Unfortunately, many individuals delay estate planning until it is too late. They might not understand it, they might not want to think about death, or they might assume it’s solely for the rich. But even the smallest of estates requires some forethought, and there are other reasons to do so besides death. Your wishes regarding your property, both during your lifetime and after your death, can be carried out with the help of a living trust.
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What is a Living Trust?
A living trust is a special kind of trust established during an individual’s (the trustor’s) lifetime that grants a third party (the trustee) the legal right to manage the trustor’s assets for the benefit of the trust’s beneficiary after the trustor’s death.
The term “inter-vivos trust” is sometimes used interchangeably with “living trust.”Because a living trust is created while the trustor is still alive, the trustor can use the trust to have access to the money, property, and investments that are designated in the trust. However, this is not the case with testamentary trusts and other varieties of trusts. A living trust can be made either revocable or irrevocable at the time of its creation. A trust that is created as “revocable” can be modified or revoked by the trustor at any time throughout the trustor’s lifetime. The trustor loses the ability to make changes to the trust after it has been established if the trust is created as irreversible.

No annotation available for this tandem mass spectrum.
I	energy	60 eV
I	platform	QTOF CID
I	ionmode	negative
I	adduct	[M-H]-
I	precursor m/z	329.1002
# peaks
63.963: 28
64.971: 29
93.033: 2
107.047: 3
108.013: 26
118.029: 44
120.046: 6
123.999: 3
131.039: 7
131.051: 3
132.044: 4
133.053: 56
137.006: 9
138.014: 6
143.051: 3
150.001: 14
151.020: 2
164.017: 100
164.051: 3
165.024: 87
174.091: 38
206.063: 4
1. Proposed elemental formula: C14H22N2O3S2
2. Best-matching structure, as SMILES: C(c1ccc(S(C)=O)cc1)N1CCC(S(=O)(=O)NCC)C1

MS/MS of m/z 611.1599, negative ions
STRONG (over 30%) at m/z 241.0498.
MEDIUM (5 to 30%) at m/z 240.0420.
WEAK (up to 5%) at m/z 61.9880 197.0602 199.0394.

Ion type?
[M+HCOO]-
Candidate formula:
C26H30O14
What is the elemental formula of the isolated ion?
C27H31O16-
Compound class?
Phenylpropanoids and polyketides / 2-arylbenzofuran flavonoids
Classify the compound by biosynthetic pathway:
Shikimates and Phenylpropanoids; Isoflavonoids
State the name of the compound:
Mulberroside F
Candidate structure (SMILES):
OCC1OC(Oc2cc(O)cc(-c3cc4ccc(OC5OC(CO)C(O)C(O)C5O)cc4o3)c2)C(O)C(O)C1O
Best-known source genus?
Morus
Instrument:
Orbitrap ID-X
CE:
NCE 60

How Living Trusts Work
The trustee of a living trust is an individual or organization with a legal obligation to act in the greatest interest of the trust’s beneficiary or beneficiaries as specified by the trust settlor. After the grantor passes away, the trust assets are distributed to the beneficiaries in accordance with the terms of the trust agreement.
Contrary to a will, a living trust continues to operate even after the settlor’s death or incapacity, and the trust’s assets can be distributed directly to the beneficiaries named in the trust without going through probate.
Types of Living Trusts
There are two types of living trusts: revocable and irrevocable. One of the advantages of a living revocable trust is that the trust settlor can act as the trustee and manage the trust’s assets. However, if the value of the trust’s assets exceeds the estate tax exemption at the time of death, the trust settlor may still be responsible for paying estate taxes on the excess.